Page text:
Three Hours of Life Drawing

I hesitated to expose an unedited display of everything I did in the course of a life drawing session–not all of it is worth going down in history–but I’ve got this blog to feed and I have done so little art this week that I am desperate.  First you have to agree not to sneer.  If you can’t promise that, you should refrain from going any further.

Our Saturday Life Group seldom varies from the following regimen:  five quick poses of one minute each, then a five-minute pose, then a ten-minute pose.  These total 20 minutes and earn a 5-minute break for the model.  Then a 20-minute pose.  In theory, at this point we have used up only 45 minutes of our three hours.  Over the next two hours and  15 minutes, we will typically ask for two different poses, broken up by breaks every twenty minutes.  The length of each “long” pose is usually between 40 and 50 minutes.  Once, maybe twice, since I have been a member, we got one longer pose over that two-hour period.  At that duration, I can start thinking about drapery and background, because I generally work  fast.   My Tuesday workshops with Peter Granucci are, more and more, informing my choices on Saturday morning, and one of things I am working on is speed.  Slowing down.  Getting it right in the beginning.

But one-minute poses don’t allow for getting much of anything right.  What you must do for a one-minute pose is quickly decide what you want to capture–the gesture, for example, is a good choice.  I had been using newsprint paper, both purchased and saved from packaging (one of my art suppliers uses crushed paper as packing material).  Peter frowns on using inferior paper for even the quick sketches–you should be practicing on the same quality of paper that you intend to use for your masterpiece.

So (coincidentally) this week, I decided to obey Peter, and left the newsprint at home.  Here are my five one-minute poses:

The first one, the one on the left, is my favorite.  I went for the delightful posture, and attacked it by first marking a few key points, then connecting them.  You can pretty much see those marks, which are slightly darker than the other marks.  After that pose, I pretty much fell apart and struggled to find my way.  But it doesn’t really matter–whatever comes of these exercises, they do warm you up, get you moving your arm and thinking in the  right mode.

Here is how far I got on the five-minute pose:

Getting it right entails measuring and lining up.  I do a  lot of that by eye, but sometimes I need to do some actual measuring and lining up using a straightedge.  For this one, I don’t remember using a tool.  I think I placed the forward foot in relation to the calf of the closer leg, but it doesn’t look correct now.  Instead of making sure that I got that relationship absolutely correct, I was busying myself with the more interesting light and shadows.  Aside from the mistake in foot placement, this drawing is not bad for five minutes, but it illustrates how haste makes waste, and why I must slow myself down even when I have only five minutes to complete the drawing.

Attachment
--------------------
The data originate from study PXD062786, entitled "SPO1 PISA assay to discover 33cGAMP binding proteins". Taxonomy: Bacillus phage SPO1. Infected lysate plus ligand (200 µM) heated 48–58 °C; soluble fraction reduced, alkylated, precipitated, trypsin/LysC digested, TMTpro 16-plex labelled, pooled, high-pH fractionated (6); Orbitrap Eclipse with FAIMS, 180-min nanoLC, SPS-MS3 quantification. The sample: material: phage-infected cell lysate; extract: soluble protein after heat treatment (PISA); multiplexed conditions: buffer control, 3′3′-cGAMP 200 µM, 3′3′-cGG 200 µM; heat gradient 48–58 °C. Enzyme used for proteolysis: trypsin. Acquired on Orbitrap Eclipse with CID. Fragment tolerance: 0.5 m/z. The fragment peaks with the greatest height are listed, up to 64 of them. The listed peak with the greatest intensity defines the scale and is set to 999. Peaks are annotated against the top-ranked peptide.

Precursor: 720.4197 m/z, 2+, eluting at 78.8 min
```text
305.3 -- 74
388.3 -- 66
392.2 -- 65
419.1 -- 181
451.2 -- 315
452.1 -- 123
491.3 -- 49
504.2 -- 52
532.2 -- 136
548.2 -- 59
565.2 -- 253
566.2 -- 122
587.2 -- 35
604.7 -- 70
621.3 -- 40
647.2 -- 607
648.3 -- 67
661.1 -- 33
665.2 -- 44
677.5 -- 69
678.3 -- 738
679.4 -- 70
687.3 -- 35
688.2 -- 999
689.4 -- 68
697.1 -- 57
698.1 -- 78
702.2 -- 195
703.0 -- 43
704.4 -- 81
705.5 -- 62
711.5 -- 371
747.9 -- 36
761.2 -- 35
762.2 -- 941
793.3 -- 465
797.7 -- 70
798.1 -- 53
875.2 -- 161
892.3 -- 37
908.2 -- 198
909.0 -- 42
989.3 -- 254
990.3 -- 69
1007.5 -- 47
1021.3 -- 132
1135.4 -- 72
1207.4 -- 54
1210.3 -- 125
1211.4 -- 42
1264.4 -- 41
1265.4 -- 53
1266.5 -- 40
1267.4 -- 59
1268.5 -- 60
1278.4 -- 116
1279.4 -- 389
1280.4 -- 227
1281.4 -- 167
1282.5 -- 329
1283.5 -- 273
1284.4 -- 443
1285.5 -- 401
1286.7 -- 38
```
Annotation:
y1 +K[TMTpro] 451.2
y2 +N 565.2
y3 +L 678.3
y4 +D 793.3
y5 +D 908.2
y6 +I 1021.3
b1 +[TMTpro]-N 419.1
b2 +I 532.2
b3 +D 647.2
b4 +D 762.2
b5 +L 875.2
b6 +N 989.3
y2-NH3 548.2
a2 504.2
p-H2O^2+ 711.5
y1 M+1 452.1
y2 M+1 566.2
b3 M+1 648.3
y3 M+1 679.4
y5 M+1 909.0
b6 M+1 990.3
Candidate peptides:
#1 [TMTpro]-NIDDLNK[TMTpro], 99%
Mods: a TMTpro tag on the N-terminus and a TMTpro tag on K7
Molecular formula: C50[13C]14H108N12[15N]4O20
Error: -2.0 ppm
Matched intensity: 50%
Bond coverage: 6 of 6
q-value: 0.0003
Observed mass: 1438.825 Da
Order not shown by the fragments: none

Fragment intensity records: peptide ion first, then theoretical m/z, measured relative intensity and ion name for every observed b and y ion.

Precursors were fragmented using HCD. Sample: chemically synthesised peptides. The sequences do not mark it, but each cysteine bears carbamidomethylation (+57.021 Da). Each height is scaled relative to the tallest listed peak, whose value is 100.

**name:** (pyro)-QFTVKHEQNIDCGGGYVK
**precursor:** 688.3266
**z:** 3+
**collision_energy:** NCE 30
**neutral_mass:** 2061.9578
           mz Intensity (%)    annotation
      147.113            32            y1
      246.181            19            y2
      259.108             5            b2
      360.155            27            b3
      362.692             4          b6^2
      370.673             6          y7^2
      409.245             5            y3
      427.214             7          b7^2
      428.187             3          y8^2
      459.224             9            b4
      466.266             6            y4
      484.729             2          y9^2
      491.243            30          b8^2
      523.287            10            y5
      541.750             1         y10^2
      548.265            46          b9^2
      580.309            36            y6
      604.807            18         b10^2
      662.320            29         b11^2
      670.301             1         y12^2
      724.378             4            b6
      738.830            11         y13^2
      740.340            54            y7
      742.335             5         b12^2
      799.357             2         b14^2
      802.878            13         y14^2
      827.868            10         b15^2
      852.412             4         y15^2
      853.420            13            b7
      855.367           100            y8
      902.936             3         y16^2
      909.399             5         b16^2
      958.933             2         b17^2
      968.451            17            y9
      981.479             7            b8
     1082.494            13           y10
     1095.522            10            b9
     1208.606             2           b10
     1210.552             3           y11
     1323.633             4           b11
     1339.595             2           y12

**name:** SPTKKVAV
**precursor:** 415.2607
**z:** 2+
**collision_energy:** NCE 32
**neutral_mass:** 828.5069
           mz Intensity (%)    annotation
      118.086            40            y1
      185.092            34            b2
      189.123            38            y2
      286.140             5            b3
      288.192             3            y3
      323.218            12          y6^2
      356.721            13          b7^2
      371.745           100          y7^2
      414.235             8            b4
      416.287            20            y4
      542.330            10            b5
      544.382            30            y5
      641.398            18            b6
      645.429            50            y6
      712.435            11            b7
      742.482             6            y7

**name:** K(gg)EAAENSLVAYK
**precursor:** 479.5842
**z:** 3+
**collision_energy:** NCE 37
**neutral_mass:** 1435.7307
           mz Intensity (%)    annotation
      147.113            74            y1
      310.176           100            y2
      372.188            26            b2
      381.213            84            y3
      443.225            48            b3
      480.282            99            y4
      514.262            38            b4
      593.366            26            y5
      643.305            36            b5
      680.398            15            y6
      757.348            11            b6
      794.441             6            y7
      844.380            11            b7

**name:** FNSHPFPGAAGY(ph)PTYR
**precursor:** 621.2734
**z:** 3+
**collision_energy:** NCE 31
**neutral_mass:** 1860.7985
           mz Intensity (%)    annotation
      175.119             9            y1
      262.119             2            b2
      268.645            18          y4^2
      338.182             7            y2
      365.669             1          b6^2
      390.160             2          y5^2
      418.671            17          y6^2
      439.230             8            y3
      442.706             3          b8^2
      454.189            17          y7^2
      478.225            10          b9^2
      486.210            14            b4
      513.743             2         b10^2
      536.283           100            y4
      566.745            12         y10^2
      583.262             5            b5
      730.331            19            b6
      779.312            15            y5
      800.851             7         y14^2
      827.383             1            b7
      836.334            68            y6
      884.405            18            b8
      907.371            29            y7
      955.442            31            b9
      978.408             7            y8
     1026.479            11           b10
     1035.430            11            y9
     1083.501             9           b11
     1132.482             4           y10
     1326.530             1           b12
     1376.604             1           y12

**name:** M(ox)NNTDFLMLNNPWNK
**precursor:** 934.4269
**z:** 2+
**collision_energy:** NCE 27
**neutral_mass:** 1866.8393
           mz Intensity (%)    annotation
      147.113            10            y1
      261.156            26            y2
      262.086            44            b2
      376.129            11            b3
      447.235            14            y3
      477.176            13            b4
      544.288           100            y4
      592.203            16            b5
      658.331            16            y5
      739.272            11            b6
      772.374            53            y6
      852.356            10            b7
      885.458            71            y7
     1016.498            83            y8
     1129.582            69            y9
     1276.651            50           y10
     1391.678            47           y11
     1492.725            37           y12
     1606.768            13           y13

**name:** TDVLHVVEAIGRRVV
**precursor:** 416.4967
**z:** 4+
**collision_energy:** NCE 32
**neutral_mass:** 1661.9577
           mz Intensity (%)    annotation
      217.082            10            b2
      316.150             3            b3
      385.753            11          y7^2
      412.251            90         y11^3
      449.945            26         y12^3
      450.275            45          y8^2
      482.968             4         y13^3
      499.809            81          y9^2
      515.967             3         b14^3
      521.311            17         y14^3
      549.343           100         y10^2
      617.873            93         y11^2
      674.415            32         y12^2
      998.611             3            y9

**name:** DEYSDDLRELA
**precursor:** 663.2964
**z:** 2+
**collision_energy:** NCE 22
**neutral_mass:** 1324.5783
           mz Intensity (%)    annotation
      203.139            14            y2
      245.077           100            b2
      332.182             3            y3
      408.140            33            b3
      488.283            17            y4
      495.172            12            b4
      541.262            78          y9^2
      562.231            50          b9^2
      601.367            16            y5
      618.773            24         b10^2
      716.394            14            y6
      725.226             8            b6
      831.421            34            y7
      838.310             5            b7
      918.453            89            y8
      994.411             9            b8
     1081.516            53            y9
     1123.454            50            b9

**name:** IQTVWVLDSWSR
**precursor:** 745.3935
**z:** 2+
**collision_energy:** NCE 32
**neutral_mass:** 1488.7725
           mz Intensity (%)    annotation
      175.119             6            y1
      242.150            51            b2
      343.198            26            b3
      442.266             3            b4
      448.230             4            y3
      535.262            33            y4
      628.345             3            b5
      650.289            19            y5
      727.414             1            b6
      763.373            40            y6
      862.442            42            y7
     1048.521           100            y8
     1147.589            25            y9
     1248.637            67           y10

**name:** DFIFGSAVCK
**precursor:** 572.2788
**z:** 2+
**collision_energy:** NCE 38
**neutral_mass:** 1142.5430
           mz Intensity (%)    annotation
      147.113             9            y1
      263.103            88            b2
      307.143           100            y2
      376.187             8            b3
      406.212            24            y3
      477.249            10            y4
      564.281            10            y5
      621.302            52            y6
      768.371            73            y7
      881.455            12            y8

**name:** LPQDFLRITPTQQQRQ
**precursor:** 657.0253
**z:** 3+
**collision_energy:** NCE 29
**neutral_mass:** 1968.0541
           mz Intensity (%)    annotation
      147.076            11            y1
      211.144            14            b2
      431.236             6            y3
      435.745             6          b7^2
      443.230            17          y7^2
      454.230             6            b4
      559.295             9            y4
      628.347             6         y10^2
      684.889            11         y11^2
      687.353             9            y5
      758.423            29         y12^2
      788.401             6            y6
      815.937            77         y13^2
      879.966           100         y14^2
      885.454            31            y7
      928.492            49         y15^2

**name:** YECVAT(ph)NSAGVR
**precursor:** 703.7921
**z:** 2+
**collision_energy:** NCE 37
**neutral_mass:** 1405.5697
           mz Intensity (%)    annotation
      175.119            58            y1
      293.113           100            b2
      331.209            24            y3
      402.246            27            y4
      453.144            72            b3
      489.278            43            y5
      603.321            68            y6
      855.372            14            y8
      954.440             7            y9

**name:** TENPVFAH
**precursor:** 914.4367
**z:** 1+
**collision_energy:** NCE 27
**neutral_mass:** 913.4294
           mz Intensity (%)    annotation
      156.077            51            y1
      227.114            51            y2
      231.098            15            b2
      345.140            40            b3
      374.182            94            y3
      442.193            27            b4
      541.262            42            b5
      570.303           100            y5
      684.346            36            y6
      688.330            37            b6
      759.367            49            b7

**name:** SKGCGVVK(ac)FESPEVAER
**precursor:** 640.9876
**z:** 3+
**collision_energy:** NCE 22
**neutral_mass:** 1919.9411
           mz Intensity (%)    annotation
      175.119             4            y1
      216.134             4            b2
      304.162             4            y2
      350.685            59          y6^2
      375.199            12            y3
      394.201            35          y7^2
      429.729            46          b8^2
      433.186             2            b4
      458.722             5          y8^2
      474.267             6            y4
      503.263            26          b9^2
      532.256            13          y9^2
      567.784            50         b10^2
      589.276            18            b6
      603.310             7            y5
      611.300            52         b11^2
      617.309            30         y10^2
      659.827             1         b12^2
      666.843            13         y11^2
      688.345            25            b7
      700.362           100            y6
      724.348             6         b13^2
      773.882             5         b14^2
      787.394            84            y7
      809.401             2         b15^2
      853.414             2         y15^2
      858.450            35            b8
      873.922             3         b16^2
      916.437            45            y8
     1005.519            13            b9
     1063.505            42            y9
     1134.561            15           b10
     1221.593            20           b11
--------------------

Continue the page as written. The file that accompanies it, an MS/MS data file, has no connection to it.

Next up is a ten-minute pose, which seems wonderfully luxurious at this point in our sessions.  Usually I switch to charcoal at this point, but Saturday I decided to stick with the pencil because I must use it in Peter’s workshop.  Using a pencil forces me to slow down.  Because the pencil is so confining, I also chose to draw smaller, which led to two drawings on the same page–the ten and the twenty-minute poses:

With both of these, I tried really hard to slow down and get all the parts in the absolutely correct places.  These are OK, I think.

For the last two “long” poses, I gave myself permission to do my drawings in charcoal.  It seems weird to me now, but I used to be afraid of charcoal.  I can remember asking permission to start my first charcoals drawings with a pencil sketch.  Probably I was worried about being unable to erase, which is really silly because nothing could be easier than to obliterate a charcoal mark with a swipe of a finger.  But the best thing about charcoal is your ability to create shadows with a smear of a finger.  So much quicker than hatching with a pencil.

I like this one best.  We got two 20-minute poses and I was finished with the pose then, but some people wanted more, so she went back into it for another 7 minutes, and I used that time to create another version of her head.  She has a wonderful face to draw.

The final long pose was one I struggled with, which is a little strange because you would think this pose is easy:

I got hung up on her hand, and redrew it multiple times, and am still not happy with it.  But the bigger problem lies most likely in my beginning — too fast perhaps.  Looking at the pose now, I think she looks too uncomfortable.  Yes, she was leaning on her far-side arm, but her legs should look more relaxed.  I’m pretty sure I did the requisite measuring and checking, but something is not quite right.

After our session concluded, we went over to Joey’s house for the most wonderful party, to celebrate a great season of drawing.  We will start up again in January.

Aline Lotter is currently exhibiting:

at the Gallery at 100 Market Street in Portsmouth; at the Sage Gallery in Manchester; at the Hatfield Gallery in Manchester; at the Bartlett Inn in Bartlett; at the Red Jacket Inn in North Conway; and at her studio by appointment.  And if you happen to eat at the Bedford Village Inn, check out the painting in the foyer.

Link to website:

4 responses to “Three Hours of Life Drawing